hmm the movie version of some dumbshit anime is not good you say
posted by Optimus Chyme at 10:45 AM on August 21, 2009 [1 favorite]


I wonder if there's something with the new digital/3D stuff that makes things look a lot more computer generated than they actually are when decompressed from H.264 and viewed on a high-resolution computer screen, instead of in a movie theatre? For example, large parts of the Coraline trailer looks very much CGI on my screen, but I have no memory of that when I saw the 3D version on the big screen.

As for Avatar, it has Cameron, Weaver, and explosions. That's good enough for me.
posted by effbot at 10:47 AM on August 21, 2009


I don't know. with the exception of Titanic, Cameron's track record is phenomenal. If you can find me someone with a more impressive action movie portfolio, I'd love to see it. I can't think of anyone with as many flat-out incredible action movies to his credit. in addition, he has routinely pushed for stories with:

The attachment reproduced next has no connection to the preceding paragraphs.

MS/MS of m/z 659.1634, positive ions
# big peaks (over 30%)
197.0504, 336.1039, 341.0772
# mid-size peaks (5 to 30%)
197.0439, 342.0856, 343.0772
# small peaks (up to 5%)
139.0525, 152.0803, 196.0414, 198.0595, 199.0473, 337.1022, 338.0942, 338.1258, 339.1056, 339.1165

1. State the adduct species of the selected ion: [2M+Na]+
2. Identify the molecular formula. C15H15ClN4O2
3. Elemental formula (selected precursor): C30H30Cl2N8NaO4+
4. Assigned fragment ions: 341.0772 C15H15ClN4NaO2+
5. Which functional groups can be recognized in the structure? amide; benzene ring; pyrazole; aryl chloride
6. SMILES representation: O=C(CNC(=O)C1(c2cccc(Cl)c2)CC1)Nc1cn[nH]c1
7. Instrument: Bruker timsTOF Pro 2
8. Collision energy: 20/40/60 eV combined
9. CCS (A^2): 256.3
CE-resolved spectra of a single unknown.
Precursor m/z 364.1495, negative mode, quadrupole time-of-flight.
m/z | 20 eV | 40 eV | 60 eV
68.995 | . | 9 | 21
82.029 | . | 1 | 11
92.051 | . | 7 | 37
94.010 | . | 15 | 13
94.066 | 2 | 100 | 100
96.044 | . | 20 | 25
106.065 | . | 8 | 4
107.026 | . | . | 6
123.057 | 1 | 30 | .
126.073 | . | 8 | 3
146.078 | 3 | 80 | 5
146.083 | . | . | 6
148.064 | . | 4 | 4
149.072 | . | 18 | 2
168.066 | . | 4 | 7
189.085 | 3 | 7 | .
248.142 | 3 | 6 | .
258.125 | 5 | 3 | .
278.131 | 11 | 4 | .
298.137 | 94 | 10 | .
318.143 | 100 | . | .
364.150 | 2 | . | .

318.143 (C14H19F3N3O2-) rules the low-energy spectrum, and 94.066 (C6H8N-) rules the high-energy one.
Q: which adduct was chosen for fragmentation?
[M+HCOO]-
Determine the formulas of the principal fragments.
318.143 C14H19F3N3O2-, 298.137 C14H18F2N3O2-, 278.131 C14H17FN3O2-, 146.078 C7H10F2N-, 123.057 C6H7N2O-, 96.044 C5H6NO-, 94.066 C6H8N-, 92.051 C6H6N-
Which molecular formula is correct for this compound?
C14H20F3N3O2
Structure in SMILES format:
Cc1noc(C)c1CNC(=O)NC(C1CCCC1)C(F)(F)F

1. strong, non-stereotypical female leads
2. avoiding racial stereotypes
3. human conflict providing more substance than just special effects.

now, for all his flaws (infamously silly dialogue, etc...) he really has made some seriously high quality flicks. for that reason alone, I'll give him the benefit of the doubt, despite the meh factor of the trailer. ultimately, it wasn't special effects that made his movies good, and I hope he remembers that. with Titanic, he forgot that and what resulted was the most expensive movie ever made for a story that had been competently told a million times before on shoe string budgets, and it was terrible. but maybe in all the time since then he's remembered. I don't know. the whole 3d projection thing isn't inspiring a lot of confidence.

also, what's this Delgo movie? never heard of it.
posted by shmegegge at 10:48 AM on August 21, 2009 [1 favorite]


Optimus Chyme: "hmm the movie version of some dumbshit anime is not good you say"

you're thinking of a different Avatar movie.
posted by shmegegge at 10:48 AM on August 21, 2009 [1 favorite]


Ok, I'm going to say this movie will be phenomenal, and I am basing this completely on Beowulf 3D.